Haaretz: Most influential Jewish leaders in Turkey are silent about Armenian Genocide for decades

The two nations that should be leading public commemoration of the Armenian Genocide are not among them, the two nations are Turkey and Israel, said Marc David Baer, a Professor of International History at the London School of Economics and Political Science. His article was published on Haaretz.

“Some disasters that plague humans are unavoidable, as they are acts of nature. The plagues that are avoidable are human made. Among them is genocide,” he said.

According to the author of the article, since 1923, Turkey has denied intentional massacre of Armenians. And “it has even gone so far as to make the preposterous claim that Armenians committed genocide against Turks.”

According to the author of the article, the Jewish state should be among the first to recognize the genocide, wherever it occurs, “but it prefers official silence to antagonizing its military and economic ally, no matter the anti-Semitic and anti-Israel rhetoric of Turkey’s current leader.

“Despite their own long, sorry record of suffering discrimination and occasional violence in the Turkish Republic, for decades Turkish Jewish leaders have been among Turkey’s most reliable agents of genocide denial. Why is that? The leaders of Turkish Jewry determined that the best way to guarantee the continued existence of the dwindling, insecure community is to demonstrate their unswerving loyalty to the state. The acid test for proving themselves useful allies is to agitate against genocide recognition in Israel, Europe, and the United States,” he said.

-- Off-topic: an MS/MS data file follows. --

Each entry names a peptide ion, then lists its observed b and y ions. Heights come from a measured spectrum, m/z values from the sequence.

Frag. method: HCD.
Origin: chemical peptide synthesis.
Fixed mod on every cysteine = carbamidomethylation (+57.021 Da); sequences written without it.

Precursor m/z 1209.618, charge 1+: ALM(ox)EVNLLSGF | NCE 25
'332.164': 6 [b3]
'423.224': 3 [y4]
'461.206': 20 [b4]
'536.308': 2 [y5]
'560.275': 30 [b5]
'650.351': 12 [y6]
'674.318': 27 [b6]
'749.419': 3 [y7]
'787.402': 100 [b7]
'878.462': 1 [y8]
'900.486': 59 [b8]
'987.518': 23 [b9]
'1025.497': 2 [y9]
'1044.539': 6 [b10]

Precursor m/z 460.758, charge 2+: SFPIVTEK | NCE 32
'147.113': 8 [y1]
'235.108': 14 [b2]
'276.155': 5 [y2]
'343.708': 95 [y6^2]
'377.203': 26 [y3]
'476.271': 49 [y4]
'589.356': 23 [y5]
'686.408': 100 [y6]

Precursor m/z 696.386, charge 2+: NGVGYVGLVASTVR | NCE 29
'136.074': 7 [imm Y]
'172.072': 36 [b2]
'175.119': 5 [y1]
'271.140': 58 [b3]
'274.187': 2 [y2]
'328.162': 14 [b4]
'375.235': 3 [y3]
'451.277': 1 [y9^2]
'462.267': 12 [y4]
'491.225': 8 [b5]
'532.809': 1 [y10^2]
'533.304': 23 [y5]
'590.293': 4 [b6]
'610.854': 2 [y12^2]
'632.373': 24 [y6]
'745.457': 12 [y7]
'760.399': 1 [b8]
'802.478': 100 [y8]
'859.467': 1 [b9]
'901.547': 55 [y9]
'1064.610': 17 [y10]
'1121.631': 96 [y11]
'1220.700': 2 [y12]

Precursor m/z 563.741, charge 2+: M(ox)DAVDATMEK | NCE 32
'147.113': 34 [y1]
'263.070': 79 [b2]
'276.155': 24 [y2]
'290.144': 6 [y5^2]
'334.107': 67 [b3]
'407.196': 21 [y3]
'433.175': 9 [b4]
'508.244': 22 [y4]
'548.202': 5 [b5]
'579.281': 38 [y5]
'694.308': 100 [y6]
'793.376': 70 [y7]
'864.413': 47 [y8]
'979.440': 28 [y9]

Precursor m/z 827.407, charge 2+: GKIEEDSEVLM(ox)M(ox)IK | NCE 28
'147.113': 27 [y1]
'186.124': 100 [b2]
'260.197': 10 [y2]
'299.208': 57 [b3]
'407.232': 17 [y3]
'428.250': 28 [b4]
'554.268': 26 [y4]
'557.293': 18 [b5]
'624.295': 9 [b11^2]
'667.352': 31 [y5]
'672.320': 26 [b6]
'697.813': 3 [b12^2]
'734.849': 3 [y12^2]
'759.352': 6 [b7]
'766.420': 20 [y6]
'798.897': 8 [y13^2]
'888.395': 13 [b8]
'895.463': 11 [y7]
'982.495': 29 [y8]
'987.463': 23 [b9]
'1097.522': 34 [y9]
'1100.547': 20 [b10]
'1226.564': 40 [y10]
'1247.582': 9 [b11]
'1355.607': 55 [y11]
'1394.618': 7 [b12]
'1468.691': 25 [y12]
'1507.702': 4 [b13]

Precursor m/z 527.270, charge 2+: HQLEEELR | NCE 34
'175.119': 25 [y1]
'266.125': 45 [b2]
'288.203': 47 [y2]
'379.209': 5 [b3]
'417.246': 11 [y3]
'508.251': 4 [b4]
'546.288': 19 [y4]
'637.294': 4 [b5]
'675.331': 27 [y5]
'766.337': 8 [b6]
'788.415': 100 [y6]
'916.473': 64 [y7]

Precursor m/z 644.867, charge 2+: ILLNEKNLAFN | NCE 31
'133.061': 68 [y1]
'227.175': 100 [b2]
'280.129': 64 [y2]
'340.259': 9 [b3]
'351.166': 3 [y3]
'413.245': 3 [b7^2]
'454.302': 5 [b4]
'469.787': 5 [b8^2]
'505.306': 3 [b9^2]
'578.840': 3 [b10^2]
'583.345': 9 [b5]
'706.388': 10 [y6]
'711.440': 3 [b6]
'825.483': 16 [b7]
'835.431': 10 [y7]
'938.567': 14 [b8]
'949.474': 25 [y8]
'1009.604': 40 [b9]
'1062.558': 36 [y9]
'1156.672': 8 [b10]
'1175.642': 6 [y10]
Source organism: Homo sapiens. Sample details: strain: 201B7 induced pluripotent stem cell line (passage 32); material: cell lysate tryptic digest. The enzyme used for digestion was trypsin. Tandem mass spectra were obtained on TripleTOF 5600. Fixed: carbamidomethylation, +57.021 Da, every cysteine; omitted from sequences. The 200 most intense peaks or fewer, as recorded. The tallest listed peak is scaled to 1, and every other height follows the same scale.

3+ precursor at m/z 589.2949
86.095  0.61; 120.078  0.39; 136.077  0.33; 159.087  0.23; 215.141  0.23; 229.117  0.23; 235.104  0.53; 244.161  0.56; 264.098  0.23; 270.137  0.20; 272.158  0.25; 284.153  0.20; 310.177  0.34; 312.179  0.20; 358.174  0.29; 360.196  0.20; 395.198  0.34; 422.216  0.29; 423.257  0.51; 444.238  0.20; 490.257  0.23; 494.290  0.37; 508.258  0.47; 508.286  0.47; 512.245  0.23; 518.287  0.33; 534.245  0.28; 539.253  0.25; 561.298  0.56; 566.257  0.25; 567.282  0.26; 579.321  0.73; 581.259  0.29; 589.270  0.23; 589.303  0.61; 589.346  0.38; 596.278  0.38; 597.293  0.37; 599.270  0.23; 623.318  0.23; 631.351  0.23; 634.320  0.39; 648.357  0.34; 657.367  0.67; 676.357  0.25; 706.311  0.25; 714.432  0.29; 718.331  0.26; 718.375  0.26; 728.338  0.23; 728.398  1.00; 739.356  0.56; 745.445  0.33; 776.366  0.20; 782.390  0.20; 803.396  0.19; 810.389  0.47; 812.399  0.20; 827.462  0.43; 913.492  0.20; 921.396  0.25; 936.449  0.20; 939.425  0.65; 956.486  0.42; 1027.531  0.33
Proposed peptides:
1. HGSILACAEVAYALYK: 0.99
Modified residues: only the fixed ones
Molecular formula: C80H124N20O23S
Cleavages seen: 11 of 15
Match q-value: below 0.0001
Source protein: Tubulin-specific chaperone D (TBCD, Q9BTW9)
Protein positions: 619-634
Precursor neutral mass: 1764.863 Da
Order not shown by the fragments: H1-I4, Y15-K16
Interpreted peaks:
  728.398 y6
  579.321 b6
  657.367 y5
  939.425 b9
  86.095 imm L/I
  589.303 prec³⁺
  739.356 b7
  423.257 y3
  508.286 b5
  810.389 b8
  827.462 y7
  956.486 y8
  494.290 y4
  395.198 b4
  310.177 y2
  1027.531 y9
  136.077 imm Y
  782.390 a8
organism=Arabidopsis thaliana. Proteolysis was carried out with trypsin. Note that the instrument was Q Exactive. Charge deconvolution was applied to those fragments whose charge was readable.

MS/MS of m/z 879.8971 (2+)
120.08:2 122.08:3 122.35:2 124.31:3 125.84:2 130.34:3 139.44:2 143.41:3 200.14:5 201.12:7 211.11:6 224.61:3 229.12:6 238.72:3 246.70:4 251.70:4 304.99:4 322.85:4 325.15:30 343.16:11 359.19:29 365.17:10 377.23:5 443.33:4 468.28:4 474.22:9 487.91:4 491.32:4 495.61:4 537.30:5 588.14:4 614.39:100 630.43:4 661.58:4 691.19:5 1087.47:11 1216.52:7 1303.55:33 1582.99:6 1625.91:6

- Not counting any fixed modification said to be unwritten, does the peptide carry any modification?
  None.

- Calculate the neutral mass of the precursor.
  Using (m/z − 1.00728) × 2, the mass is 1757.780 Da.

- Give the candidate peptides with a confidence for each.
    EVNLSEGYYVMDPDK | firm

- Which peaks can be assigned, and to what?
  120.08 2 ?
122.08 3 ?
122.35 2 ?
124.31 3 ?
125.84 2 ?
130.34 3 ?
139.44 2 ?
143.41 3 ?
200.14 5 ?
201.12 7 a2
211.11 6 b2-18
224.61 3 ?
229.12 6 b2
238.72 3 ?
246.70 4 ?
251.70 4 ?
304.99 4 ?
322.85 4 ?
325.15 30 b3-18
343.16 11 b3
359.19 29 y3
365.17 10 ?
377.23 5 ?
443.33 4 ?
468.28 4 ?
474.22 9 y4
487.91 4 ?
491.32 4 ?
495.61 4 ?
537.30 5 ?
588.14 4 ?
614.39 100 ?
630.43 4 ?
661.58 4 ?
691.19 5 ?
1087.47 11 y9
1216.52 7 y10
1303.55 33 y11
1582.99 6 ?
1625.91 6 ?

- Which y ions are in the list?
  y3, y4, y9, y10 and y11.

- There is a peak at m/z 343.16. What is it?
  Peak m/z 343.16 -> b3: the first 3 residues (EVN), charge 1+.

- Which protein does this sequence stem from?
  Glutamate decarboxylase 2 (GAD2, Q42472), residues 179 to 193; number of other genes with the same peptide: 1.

The author notes that at the end of the fifteenth century the Ottoman Empire accepted tens of thousands of Jews expelled from Spain, and grateful Jews imagined the Ottoman Sultan as their savior.

“In 1892, during the four hundredth anniversary of the 1492 “welcome” given Iberian Jewry, Ottoman Jews began to publicize the Turk as humanitarian protector. This occurred alongside the first massacres of Armenians. Promoting themselves as loyal subjects of the sultan, Ottoman Jewish leaders sided with Sultan Abdülhamid II against Armenians, who became their common enemy.

After the genocide in 1915, contemporary fear and anxiety was added to the Turkish Jewish emotional state of historical gratefulness. In the Turkish Republic, built in the ashes of the Ottoman Empire, anti-Jewish press campaigns, pogroms, and exorbitant taxation led to the loss of lives, wealth, and property.

During World War II thousands of Turkish Jews perished in Nazi camps in occupied Europe because Turkey did not recognize them as citizens. Assassination attempts of Jewish leaders and repeated deadly synagogue bombings have occurred since the 1980s,” he noted.

According to him, “to advocate a fantasy of five hundred years of harmony, the most influential Jewish leaders within Turkey – chief rabbis David Asseo and Ishak Haleva, the editors in chief of the Jewish weekly Salom and lay leaders such as industrialist Jak Kamhi andformer Jewish community president Bensiyon Pinto – opposed recognition of the Armenian genocide. They were joined by supporters in Israel (including presidents Shimon Peres and Moshe Katzav, as well as the Foreign Ministry, and the Union of Turkish Immigrants in Israel) and almost every major American Jewish organisation, including the Anti-Defamation League, the American Jewish Committee, and the Jewish Council for Public Affairs, and the most influential Jewish historians of the Ottoman Empire, Bernard Lewis and Stanford Shaw.”

“They also denied the existence of Turkish anti-Semitism.” said Baer.

The author recalls that the US House of Representatives in October 2019 adopted a resolution on the recognition of the Armenian Genocide, submitted by the Congressman of Jewish origin Adam Schiff.

According to the author, the attitude towards the recognition of the Armenian Genocide in Israel has recently changed. The consequences of such actions for the future historical Turkish-Jewish union are unclear, the historian notes, adding that “one thing is certain: Armenians and Jews, two groups whose similar history makes them natural allies, will improve their relationship which was harmed by decades of denial done in part by some of the latter’s co-religionists.”